All figures should be numbered consecutively with Arabic numerals, in order they appear in the text to allow proper placement in the published article. Figure citations in the text should be given as follows: Fig. 1, Figs 1, 2, Figs 1–3, Fig. 2A–C. Submit figures and illustrations in separate .tiff or .jpg files (at least 300 dpi resolution). Figures may full one- or two-column width. A plate of photographs or drawings is treated as one figure, with capital letters for each element. Figure legends should conform to UBJ format. See recent issues of UBJ for examples of formats used for various kinds of figures.
Illustrations are published in color in the online version and usually grayscale in the print version; color can be used in print-publication only when it is essential for conveying scientific information.
Tables should be numbered with Arabic numerals, according to order of citation in the text. Title must be a single sentence; for further explanation, footnotes are required. Before constructing a table, please consider if the data might be better treated in narrative form in the text.
Long lists or tables of supplementary data are not displayed in the printed version of the article, but are attached to the online PDF article. Electronic Supplement is also considered open access and is freely accessible online. Authors should submit the supplementary files together with the manuscript. Note that supplementary data are published online as received, without additional layout.
Each reference cited in the text must be listed in the References section, and vice versa. References should be listed by author name in alphabetical order at the end of the article. Cite each reference in one paragraph. Single-author publications precede two-author publications. Multi-author works are to be sorted by first author and year of publication; papers with the same first author in the same year should be assigned a, b, etc.
Journal titles and book titles are italicized; journal titles should be given in full, not abbreviated. If available, the article's DOI is to be added. Please use the following standard reference style:
Zander R.H. 2016. Macrosystematics of Didymodon sensu lato (Pottiaceae, Bryophyta) using an analytic key and information theory. Ukrainian Botanical Journal, 73(4): 319–332. https://doi.org/10.15407/ukrbotj73.04.319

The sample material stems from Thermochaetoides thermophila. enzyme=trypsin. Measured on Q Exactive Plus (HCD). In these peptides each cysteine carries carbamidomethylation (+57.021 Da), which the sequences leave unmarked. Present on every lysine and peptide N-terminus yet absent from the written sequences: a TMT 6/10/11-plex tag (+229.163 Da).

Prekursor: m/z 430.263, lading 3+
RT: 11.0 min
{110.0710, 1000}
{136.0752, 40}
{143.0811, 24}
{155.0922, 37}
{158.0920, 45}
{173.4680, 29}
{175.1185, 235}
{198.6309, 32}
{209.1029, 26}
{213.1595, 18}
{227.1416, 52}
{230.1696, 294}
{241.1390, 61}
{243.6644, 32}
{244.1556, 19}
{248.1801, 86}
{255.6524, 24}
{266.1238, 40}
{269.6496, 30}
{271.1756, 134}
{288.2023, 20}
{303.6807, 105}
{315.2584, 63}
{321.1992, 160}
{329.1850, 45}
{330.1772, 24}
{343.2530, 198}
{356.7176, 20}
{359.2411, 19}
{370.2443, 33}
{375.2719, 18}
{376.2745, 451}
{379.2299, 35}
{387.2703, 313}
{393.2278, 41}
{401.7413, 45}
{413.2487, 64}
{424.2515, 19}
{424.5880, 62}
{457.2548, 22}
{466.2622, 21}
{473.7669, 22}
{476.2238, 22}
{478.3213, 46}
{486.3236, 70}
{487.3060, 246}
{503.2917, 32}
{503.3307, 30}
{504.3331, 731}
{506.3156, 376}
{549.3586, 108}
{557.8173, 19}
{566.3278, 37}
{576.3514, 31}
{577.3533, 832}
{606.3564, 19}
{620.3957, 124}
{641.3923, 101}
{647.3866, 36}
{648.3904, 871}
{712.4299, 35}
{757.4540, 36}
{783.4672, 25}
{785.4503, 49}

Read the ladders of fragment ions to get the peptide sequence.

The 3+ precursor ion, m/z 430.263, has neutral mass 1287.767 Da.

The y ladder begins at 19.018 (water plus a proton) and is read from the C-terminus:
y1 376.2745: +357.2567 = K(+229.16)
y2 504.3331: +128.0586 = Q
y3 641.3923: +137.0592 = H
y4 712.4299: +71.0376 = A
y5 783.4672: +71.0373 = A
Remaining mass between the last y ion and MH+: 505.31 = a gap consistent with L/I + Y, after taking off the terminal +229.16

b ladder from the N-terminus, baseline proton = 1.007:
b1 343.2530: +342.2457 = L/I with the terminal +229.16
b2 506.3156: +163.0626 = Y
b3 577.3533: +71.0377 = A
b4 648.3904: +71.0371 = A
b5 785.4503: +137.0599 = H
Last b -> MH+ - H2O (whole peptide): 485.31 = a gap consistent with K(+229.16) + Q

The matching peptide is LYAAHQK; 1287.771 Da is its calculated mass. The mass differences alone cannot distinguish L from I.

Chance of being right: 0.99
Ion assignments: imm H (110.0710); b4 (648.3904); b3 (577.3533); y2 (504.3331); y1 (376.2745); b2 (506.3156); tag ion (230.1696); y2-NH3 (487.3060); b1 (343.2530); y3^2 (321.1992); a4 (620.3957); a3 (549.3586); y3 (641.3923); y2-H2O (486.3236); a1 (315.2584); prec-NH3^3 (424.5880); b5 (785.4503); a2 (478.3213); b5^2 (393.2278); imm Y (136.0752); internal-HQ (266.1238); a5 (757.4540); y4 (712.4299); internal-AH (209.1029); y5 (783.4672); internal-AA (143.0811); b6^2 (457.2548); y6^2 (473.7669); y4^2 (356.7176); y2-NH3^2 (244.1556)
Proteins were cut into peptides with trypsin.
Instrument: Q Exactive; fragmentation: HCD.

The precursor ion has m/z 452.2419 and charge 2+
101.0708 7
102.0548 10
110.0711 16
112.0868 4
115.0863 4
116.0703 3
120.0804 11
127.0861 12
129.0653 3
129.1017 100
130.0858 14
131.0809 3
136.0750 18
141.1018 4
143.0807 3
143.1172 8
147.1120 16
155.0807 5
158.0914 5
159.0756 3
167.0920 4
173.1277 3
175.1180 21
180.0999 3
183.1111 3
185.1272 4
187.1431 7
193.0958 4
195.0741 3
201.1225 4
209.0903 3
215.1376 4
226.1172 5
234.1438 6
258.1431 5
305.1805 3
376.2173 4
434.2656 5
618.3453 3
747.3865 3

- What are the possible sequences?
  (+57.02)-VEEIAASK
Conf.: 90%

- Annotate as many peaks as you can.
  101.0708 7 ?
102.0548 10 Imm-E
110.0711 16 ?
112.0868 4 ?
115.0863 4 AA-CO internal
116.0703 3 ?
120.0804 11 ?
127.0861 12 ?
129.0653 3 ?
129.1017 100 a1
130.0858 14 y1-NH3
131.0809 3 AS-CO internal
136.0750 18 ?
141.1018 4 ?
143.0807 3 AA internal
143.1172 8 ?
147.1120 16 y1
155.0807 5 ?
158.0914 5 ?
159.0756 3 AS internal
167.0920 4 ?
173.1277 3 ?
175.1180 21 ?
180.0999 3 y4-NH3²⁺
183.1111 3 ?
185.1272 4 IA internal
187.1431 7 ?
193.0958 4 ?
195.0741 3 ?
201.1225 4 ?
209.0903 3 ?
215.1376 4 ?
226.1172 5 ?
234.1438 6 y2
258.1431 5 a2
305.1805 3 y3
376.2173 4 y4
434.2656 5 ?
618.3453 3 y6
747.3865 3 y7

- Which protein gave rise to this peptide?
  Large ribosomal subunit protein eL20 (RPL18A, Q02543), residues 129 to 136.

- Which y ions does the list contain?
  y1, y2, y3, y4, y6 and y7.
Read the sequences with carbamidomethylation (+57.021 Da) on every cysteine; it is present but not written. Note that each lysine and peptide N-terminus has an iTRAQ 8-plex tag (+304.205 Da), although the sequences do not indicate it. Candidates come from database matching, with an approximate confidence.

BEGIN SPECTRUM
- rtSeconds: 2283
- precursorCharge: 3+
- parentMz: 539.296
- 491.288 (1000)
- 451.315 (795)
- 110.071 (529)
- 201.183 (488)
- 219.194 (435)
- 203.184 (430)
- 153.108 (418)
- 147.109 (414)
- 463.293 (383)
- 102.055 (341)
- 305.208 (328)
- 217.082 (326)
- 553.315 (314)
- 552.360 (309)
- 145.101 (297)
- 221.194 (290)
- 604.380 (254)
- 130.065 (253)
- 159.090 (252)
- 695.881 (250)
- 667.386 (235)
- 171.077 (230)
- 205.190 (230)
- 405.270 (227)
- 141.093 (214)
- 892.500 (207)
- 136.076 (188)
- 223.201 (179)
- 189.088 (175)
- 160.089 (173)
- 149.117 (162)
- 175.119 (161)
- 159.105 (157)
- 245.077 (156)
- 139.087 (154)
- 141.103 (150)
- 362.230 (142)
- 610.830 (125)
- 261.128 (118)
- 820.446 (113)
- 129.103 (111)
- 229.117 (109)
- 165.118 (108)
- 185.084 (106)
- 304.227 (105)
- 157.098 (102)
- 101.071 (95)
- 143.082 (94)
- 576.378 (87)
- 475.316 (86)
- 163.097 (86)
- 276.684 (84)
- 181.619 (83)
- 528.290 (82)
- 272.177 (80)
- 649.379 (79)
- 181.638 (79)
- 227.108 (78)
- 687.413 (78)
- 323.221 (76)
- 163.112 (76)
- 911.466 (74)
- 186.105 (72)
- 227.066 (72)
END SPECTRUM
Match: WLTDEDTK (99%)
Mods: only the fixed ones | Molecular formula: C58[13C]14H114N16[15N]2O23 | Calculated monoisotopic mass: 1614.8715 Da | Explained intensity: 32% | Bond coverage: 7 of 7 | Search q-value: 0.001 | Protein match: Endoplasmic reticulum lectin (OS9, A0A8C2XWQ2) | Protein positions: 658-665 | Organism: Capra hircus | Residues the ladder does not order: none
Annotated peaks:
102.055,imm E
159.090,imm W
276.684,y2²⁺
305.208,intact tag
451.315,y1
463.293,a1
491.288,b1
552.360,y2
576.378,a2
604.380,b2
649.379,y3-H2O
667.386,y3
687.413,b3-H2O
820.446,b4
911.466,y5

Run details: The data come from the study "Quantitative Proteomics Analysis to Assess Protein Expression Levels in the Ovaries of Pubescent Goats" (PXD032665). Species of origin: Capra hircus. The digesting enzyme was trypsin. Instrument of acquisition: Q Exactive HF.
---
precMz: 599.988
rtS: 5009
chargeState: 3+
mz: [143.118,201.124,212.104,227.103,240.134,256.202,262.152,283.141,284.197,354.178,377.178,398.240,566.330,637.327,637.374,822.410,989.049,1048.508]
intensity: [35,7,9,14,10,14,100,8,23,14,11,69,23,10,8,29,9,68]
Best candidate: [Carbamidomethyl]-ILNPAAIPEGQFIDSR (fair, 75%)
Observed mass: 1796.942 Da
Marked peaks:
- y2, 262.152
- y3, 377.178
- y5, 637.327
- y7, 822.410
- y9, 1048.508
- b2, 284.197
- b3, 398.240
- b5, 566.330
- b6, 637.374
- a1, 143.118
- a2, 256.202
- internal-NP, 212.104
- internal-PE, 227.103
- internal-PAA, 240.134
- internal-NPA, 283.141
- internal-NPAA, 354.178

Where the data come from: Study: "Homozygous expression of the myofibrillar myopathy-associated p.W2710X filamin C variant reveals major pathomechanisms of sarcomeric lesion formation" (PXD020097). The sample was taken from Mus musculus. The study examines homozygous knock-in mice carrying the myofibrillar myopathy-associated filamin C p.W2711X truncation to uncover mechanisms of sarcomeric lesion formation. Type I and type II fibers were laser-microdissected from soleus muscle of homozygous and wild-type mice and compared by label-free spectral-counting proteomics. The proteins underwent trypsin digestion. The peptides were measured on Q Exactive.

Seko Y., Heluta V., Grigaliunaite B., Takamatsu S. 2011. Morphological and molecular characterization of two ITS groups of Erysiphe (Erysiphales) occurring on Syringa and Ligustrum (Oleaceae). Mycoscience, 52(3): 171–182. https://doi.org/10.1007/S10267-010-0088-X
Wettstein R. 1935. Handbuch der Systematischen Botanik. Leipzig; Wien: Franz Deutike, 994 S.
Mabberley D.J. 1997. The plant-book: a portable dictionary of the vascular plants. 2nd ed. Cambridge: Cambridge Univ. Press, 858 pp.
Gуmez A., Lunt D.H. 2006. Refugia within refugia: patterns of phylogeographic concordance in the Iberian Peninsula. In: Phylogeography of Southern European Refugia. Eds S. Weiss, N. Ferrand. Dordrect: Springer, pp. 155–188.
Backlund A., Donoghue M.J. 1996. Morphology and phylogeny of the order Dipsacales. In: Phylogeny of the Dipsacales, part 4. Ed. A. Backlund. Uppsala (Sweden): Uppsala Univ., pp. 1–55.
Webb C.J., Sykes W.R., Garnock-Jones P.J. 1988. Flora of New Zealand, vol. 4. Christchurch: Botany Division, Department of Scientific and Industrial Research (DSIR), lxviii + 1365 pp.
Ling Y.-R., Humphries C.J., Gilbert M.G. 2011. Artemisia. In: Flora of China, vol. 20–21. Eds Z.Y. Wu, P.H. Raven, D.Y. Hong. Beijing: Science Press & St. Louis: Missouri Botanical Garden Press, pp. 676–737.
IPNI. The International Plant Names Index. 2012–onward. Available at: http://www.ipni.org (Accessed 21 March 2019).
Farr D.F., Rossman A.Y. Fungal Databases, U.S. National Fungus Collections, ARS, USDA. Available at: https://nt.ars-grin.gov/fungaldatabases/ (Accessed 4 February 2019).
Halbritter H., Svojtka M. 2016. Dipsacus laciniatus. In: Pal-Dat – a palynological database. Available at: https://www.paldat.org/pub/Dipsacus_laciniatus/30180 (Accessed 17 July 2018).
In case of all languages, the references must be represented in Roman alphabet only. The references in Cyrillic alphabet should be transliterated using online transliterator in Tools section of this website.
For more details on formatting style, please consult recently published issues of UBJ in Archive section.
Submit your manuscripts to the Editorial Office by email: email@example.com
After the initial quality check, if your manuscript matches the UBJ scope, you will receive a reply from the Editorial Office. Acceptance of the manuscripts for publication depends on the merit as judged by each of two referees.
If you have any queries, please contact:
Thank you for choosing to submit your article to UBJ.
Last updated 3 November 2020